Dr. Suess is one of Dartmouth's favorite sons, and yet few of us know much about Theodor Seuss Geisel, the D'25 son of a brewer who drew naughty cartoons for the Jack-O and made war movies for the military. In his book, Theodor SEUSS Geisel Dartmouth Professor and MALS director Donald Pease shows us the flesh-and-blood man behind the most celebrated children's books in America. We see how Geisel's shame and ostracism due to his German ancestry in WWI America inspired him to take refuge in satire. We learn how he adopted his now famous pen-name to circumvent the administration's suspension of his extracurricular activities after H-Po caught him drinking during prohibition. We see the development he experiences, from a war-cartoonist and political satirist to an author/illustrator primarily for children, and we take note of the tragedies that befall him, notably the suicide of his first wife.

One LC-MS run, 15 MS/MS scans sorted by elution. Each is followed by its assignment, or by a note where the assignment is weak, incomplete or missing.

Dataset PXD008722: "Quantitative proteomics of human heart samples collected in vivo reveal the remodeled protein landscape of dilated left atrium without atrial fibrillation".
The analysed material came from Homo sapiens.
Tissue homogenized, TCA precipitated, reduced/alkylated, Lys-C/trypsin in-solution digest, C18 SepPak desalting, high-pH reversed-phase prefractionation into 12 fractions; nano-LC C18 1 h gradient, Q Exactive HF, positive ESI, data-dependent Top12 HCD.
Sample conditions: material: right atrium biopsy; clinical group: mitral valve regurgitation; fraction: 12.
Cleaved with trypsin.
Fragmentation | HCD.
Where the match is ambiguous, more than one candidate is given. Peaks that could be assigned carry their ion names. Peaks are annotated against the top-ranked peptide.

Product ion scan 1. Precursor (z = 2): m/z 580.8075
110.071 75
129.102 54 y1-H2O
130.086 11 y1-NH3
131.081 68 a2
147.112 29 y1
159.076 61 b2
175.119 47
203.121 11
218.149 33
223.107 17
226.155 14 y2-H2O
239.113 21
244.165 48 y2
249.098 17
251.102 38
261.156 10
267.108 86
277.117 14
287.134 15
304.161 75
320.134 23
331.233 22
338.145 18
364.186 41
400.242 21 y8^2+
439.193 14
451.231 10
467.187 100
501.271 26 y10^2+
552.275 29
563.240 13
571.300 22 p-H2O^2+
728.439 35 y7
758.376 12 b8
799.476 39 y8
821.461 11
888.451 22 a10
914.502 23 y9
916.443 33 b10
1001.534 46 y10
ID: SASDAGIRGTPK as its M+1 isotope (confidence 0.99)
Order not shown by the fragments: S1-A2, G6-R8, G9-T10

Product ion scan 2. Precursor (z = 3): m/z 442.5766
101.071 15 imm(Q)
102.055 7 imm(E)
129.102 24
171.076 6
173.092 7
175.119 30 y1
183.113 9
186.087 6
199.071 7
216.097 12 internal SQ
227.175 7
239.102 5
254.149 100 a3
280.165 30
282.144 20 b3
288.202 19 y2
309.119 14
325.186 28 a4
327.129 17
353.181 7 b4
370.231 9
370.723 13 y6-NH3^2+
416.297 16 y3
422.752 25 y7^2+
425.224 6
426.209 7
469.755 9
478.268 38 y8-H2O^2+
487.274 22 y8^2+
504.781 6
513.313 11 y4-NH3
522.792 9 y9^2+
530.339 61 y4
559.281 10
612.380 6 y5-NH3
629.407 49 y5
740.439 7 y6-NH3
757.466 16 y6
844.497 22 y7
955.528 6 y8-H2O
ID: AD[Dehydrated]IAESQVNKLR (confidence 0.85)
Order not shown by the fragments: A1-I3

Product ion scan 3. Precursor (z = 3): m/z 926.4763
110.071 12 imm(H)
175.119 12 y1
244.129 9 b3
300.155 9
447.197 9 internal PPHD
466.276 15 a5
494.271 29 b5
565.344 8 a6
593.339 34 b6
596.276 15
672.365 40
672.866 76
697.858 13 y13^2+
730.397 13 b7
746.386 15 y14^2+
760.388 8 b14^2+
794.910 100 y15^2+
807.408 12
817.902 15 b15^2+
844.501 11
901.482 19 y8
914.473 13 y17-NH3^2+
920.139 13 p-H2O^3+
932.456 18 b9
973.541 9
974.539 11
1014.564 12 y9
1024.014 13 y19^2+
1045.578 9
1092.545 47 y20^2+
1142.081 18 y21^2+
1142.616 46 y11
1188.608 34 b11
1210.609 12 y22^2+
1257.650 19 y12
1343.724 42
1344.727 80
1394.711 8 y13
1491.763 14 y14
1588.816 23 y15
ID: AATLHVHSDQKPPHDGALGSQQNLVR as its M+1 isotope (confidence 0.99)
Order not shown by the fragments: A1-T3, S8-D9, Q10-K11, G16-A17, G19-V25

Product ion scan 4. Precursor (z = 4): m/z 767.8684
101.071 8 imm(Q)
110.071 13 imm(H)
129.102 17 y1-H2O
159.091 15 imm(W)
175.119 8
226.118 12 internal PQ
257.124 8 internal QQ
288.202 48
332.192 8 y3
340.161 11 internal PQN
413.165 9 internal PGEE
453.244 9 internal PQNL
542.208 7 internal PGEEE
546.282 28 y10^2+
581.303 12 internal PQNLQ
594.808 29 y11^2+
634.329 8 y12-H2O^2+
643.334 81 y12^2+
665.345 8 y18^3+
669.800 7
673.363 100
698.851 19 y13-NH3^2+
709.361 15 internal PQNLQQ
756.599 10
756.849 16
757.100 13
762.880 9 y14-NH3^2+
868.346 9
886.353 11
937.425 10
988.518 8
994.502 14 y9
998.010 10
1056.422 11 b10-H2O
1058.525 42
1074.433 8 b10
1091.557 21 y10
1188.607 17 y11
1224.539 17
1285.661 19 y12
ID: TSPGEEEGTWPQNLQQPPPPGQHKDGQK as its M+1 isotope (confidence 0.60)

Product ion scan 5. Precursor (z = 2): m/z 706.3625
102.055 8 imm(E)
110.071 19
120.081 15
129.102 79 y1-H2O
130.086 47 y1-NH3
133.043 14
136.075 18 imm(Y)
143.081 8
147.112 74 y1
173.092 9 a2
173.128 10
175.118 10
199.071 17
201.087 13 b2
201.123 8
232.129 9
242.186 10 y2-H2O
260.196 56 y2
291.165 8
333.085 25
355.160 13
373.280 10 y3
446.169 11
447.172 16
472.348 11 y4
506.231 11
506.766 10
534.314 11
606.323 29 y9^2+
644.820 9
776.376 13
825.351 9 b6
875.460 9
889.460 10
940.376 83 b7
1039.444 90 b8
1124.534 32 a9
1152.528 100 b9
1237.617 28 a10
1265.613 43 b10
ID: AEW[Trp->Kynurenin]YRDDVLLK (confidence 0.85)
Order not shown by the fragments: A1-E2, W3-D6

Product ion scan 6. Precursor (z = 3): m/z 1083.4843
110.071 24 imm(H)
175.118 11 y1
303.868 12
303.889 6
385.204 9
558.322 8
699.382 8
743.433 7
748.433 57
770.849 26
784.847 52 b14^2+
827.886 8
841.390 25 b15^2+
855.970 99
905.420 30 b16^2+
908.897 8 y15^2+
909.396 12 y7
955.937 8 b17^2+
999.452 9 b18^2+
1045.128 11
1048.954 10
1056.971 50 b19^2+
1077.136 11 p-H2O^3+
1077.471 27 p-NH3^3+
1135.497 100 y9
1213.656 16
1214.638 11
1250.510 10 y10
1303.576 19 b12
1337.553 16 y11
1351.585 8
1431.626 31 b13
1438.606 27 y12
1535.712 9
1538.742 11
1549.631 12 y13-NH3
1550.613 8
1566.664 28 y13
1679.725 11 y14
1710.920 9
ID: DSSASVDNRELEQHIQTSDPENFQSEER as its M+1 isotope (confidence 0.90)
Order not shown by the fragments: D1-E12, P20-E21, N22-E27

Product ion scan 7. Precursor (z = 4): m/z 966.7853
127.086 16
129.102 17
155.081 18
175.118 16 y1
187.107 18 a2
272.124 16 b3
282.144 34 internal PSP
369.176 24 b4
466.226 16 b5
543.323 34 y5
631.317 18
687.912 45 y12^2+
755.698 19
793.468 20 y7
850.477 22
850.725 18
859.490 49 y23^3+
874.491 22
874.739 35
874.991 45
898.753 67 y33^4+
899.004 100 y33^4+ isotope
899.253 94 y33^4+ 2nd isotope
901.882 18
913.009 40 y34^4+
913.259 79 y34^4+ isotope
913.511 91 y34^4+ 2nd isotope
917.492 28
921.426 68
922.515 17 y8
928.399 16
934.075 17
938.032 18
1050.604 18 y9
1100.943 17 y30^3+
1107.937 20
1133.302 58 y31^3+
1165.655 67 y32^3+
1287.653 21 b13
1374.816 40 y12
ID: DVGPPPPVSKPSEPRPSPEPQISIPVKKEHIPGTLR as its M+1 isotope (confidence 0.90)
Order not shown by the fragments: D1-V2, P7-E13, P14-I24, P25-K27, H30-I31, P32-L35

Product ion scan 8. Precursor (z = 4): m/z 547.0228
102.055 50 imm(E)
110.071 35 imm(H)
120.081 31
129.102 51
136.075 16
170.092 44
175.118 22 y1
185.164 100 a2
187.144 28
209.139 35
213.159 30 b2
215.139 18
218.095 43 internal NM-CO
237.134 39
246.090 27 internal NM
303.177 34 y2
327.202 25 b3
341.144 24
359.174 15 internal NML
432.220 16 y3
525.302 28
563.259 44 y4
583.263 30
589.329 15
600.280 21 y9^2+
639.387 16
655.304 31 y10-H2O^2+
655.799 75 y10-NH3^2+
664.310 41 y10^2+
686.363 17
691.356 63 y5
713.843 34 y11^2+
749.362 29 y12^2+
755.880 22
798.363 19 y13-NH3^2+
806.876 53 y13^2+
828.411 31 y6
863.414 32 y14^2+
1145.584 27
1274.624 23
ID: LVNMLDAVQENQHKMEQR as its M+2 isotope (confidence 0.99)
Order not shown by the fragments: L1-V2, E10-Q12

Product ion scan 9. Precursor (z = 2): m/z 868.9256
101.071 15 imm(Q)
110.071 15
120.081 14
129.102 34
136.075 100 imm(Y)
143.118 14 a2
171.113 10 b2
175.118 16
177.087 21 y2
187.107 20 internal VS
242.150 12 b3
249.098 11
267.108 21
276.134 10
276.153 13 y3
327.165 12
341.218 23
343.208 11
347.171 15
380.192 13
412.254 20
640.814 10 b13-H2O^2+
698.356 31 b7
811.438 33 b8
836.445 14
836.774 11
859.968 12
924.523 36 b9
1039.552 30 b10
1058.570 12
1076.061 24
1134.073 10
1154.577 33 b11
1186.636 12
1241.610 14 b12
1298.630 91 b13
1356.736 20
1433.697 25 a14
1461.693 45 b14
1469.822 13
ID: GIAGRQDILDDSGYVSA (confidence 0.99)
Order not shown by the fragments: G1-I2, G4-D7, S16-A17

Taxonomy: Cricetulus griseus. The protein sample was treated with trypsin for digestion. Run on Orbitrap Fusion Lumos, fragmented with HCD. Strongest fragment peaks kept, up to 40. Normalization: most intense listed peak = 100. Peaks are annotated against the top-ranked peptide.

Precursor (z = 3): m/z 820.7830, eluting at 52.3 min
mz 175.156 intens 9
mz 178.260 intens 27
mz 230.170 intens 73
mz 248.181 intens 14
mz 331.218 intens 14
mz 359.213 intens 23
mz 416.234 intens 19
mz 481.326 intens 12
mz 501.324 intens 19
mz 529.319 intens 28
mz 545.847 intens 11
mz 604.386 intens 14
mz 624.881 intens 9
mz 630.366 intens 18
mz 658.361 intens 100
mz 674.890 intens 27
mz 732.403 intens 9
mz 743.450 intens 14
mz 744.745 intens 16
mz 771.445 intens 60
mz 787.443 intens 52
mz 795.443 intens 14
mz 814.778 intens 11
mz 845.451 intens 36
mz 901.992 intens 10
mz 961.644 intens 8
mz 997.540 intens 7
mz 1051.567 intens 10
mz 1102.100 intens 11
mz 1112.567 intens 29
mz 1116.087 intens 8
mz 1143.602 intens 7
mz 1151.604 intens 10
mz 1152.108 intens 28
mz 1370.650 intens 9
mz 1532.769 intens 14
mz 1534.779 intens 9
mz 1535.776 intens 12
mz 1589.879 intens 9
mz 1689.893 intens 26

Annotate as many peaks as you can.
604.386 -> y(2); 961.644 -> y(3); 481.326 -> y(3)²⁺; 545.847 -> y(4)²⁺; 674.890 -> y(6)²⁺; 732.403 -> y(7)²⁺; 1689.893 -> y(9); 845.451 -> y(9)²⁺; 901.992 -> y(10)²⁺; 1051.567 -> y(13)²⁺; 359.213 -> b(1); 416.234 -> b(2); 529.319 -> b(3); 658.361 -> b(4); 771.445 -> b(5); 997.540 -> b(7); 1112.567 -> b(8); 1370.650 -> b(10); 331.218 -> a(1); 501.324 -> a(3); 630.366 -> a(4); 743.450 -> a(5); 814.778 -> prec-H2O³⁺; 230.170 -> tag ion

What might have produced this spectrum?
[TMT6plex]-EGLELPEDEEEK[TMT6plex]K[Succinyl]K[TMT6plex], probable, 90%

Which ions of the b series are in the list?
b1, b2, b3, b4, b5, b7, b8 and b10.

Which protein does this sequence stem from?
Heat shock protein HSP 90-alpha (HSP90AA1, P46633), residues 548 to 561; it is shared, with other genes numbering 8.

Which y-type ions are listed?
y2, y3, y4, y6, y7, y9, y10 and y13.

Anyone who has ever taken a class with Don Pease, knows his signature voice and manner of speaking, both of which come off beautifully in the book. Normally his high-brow, idiosyncratic, and deeply passionate deconstructions (peppered with words of his own invention) are reserved for the 'high' American literature covered in his classes, and so it is actually funny to see him apply the same focused lens to The Cat in the Hat and And to Think That I Saw It on Mulberry Street. Pease is a gifted storyteller and is even more gifted at peeling back the layers of meaning found even in the child-oriented work of Dr. Seuss. His book is a quick and enjoyable read, and yet nothing seems missing.
If you are the reading-type and haven't had the pleasure of taking one of Professor Pease's classes, sign-up now. If you haven't taken the time to research this illustrious Man of Dartmouth, buy this book.